The problem of overlap will now be considered. If a scrambler burst extends past one end of a code word into another code word, then the resulting error patterns in each code word may not be correctable. This is an error overlap pattern which bridges two successive code words. In the case of the one cell scrambler where f(x) x l, the error overlap patterns .00) and (000 .01) are not correctable although the pattern (100 .01) is correctable. The latter is an error overlap which occurs on both ends of a code word. Due to the cyclic'nature of the code, the error pattern is correctable within that code word. Therefore, only single overlaps require consideration-If all the code words have even weight and all correctable error patterns have even weight while the error overlap patterns produce an odd weight, it is possible to detect a single overlap with an overall parity check. Such a parity check is realized by appending a row of all ones onto the parity check matrix. The generator polynomial is obtained by expurgating the original code through the multiplication of the generator polynomial g(x) by x 1. Then the generator of the expurgated code is g'(x) (x l) g(x). Since 1 is a root ofg'(x) and g'(x) contains all the other roots of g(x), the parity check matrix is obtained by augmenting the parity check matrix H with a row of all ones. Thus, the parity check matrix is:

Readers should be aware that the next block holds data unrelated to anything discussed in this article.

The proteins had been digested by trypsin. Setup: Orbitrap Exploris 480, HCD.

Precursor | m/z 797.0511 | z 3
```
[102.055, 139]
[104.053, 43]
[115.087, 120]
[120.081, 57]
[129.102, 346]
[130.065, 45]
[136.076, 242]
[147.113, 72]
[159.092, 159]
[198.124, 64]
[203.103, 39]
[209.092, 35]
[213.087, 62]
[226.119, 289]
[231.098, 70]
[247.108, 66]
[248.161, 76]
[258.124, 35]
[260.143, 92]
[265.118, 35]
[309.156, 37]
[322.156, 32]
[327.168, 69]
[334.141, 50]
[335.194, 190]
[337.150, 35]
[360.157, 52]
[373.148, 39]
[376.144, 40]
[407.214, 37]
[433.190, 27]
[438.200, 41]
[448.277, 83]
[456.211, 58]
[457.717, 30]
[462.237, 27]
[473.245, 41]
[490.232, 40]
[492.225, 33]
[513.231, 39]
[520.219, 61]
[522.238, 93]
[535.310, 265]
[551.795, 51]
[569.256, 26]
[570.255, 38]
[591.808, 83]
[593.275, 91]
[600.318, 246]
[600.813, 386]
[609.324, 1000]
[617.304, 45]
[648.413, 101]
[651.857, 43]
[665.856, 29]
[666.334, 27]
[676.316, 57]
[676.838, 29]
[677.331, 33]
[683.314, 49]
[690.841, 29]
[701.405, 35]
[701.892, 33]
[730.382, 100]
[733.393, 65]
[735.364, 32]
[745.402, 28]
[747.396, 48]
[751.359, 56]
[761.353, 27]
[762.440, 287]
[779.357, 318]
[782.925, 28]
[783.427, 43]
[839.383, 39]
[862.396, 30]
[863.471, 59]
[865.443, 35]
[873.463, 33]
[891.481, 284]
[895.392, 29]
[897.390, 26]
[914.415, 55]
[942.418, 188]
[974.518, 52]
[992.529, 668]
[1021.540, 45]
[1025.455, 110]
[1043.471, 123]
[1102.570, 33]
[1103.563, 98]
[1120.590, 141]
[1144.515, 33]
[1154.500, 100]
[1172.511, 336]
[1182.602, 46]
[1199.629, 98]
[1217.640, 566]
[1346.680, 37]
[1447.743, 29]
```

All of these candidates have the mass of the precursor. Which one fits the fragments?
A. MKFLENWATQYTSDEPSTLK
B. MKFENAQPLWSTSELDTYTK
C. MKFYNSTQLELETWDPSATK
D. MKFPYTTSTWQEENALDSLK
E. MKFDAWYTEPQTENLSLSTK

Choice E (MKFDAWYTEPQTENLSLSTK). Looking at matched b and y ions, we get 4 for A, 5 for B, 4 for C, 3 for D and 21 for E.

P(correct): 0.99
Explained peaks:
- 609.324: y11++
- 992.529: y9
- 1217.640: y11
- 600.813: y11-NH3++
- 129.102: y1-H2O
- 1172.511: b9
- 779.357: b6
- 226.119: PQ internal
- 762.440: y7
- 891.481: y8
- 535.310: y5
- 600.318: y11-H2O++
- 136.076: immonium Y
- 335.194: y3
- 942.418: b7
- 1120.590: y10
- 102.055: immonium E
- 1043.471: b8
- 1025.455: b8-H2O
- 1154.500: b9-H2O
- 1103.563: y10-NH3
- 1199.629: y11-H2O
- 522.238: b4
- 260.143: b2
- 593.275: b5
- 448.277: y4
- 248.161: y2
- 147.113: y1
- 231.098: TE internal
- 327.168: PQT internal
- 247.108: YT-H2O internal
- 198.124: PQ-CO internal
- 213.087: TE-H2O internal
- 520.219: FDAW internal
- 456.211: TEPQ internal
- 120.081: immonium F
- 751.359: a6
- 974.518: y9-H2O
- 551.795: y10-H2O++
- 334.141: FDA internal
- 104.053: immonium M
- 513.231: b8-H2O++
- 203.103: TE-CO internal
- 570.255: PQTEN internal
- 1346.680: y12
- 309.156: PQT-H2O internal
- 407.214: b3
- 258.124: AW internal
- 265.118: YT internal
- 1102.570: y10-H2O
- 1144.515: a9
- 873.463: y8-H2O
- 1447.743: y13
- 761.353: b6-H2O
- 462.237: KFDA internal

If an error overlap occurs then the last term of the syndrome is 1. Implementation of this overall parity check can be accomplished with a single flip-flop and an exclusive or circuit.

The only problem with the detection method is that it is not known on which end the overlap occurred. What can be done is to invert one bit (not an entire burst) on a particular end of the code word before any other decoding is attempted. Two possibilities can occur. If the error is actually on the end which is to be inverted, then the error is removed and decoding can proceed for bursts elsewhere in the code word. If the error is on the other end of the code word, then the inversion causes the pattern (100 .01) to occur. Since this is a correctable error pattern, it is possible to remove it by subsequent decoding. In either case an error overlap within one code word is corrected. The other part of the error overlap will be corrected by the adjacent code word. 1

The method of correcting overlaps isas follows: The entire syndrome is calculated, which includes the overall parity check. If the overall parity check indicates an overlap then an end bit, for example, the first bit, of the stored code word is inverted and the syndrome is modified accordingly.

In the following discussion it is assumed that an overlap has occurred and that the term syndromef' refers to the results of the parity calculations other than the overall parity check.

The first column of the parity check matrix is When a l is added to the first position of the code word, the syndrome must be adjusted accordingly by the addition of the transformed version of A. Decoding can then proceed in the usual manner. The added vector is The foregoing procedure may now be applied to the (15,7) double-error-correcting BCH code. The generator for the expurgated code is I g'(x) =J|:"+x +x +x+x +1. The vector A for the (15,7) BCH code is given by AT: n n I The term which rnust be added to the syndrome is I I2 14 20 11 [1. :.1=[:.1=[:.t I

This completes the modifications to the syndrome calculator which are necessary in order to correct error overlaps for the scrambler polynomial f(x) x 1.

This procedure is implemented by the error decoder circuit 421 of FIG. 4. r